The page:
Tuesday, October 9, 2012

Life after Death by Damien Echols

  • Hardcover: 416 pages
  • Publisher: Blue Rider Press; First Edition edition (September 18, 2012)
  • ISBN-10: 0399160205
  • Author: Damien Echols
  • Cover art: I like the color contrast and how the tattoos sand out.
  •  Over all rating: *****
  • Obtained: My personal book shelf.

Life after death by Damien Echols
Reviewed by Moirae the fates book reviews

In 1993, teenagers Damien Echols, Jason Baldwin, and Jessie Misskelley, Jr.—who have come to be known as the West Memphis Three—were arrested for the murders of three eight-year-old boys in Arkansas. The ensuing trial was marked by tampered evidence, false testimony, and public hysteria. Baldwin and Misskelley were sentenced to life in prison; while eighteen-year-old Echols, deemed the “ringleader,” was sentenced to death. Over the next two decades, the WM3 became known worldwide as a symbol of wrongful conviction and imprisonment, with thousands of supporters and many notable celebrities who called for a new trial. In a shocking turn of events, all three men were released in August 2011.
Now Echols shares his story in full—from abuse by prison guards and wardens, to portraits of fellow inmates and deplorable living conditions, to the incredible reserves of patience, spirituality, and perseverance that kept him alive and sane while incarcerated for nearly two decades.

In these pages, Echols reveals himself a brilliant writer, infusing his narrative with tragedy and irony in equal measure: he describes the terrors he experienced every day and his outrage toward the American justice system, and offers a firsthand account of living on Death Row in heartbreaking, agonizing detail. Life After Death is destined to be a riveting, explosive classic of prison literature.(Synopsis taken from goodreads)

Where to start? First off memoirs are very difficult to review as you are reviewing a persons life in a way and it can feel as if you are passing judgment on someone else life and experiences.  
Over all, I did enjoy reading this, and that in of it's self sounds morbid. It should be stated that I have always been a supporter of Damien, Jason and Jessie ever since I first found out about the case. If you have read Echols' first book Almost Home then you will be very familiar with some of the stories in this first part of this book. Which isn't a big deal and is to be expected since the only outside life he had was up until the age of eighteen.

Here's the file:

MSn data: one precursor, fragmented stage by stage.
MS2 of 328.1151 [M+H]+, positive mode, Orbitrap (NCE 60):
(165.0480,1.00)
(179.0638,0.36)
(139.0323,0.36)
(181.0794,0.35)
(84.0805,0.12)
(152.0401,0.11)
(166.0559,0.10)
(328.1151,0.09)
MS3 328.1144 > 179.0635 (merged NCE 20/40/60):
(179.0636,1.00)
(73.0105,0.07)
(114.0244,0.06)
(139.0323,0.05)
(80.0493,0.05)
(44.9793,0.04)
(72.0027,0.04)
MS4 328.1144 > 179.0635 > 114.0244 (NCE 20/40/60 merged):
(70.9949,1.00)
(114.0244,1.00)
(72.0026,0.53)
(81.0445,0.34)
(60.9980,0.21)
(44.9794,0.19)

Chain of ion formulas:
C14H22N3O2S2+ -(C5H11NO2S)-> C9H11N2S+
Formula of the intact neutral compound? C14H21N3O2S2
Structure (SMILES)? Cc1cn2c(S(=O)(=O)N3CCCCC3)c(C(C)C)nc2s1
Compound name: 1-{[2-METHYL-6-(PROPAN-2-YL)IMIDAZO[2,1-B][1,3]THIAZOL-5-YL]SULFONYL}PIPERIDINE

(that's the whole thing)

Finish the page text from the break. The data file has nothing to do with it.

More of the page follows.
There was a lot in this book that was hard to read, some of the stories he shares from his time on Death Row are too horrible to imagine. I read a lot of fiction and have never come across anything so sickening and I read a lot of horror. It just goes to show how real life can be worse then fiction. 

I do wish that there was more of an explanation on the Alford plea, but Echols explains how much of a shock it was, so it's understandable why there wasn't a lot of explanation on  it.
The one thing that did bother me a little was how there were a few times when he would repeat a story or a small part of it in different chapters, but at the same time, it flowed so I guess that was why it was in there twice or he needed to drive a point home.

I did learn a lot more in this one then in his first book though, the documentaries and other books on the case do leave a lot of information about how the WMPD treated Echols long before the case and how he was always harassed by them.

The best parts of the book are the parts where he talks about his wife Lorri. Just reading it you can tell just how much he loves her and how deep that love is. It truly is the only beautiful thing in a very sad and depressing book. If you are thinking about reading this book or if you are a supporter of Damien, Jason and Jessie or even if you're just curious about Death Row in Arkansas then I would highly recommend this book. 

So say we all!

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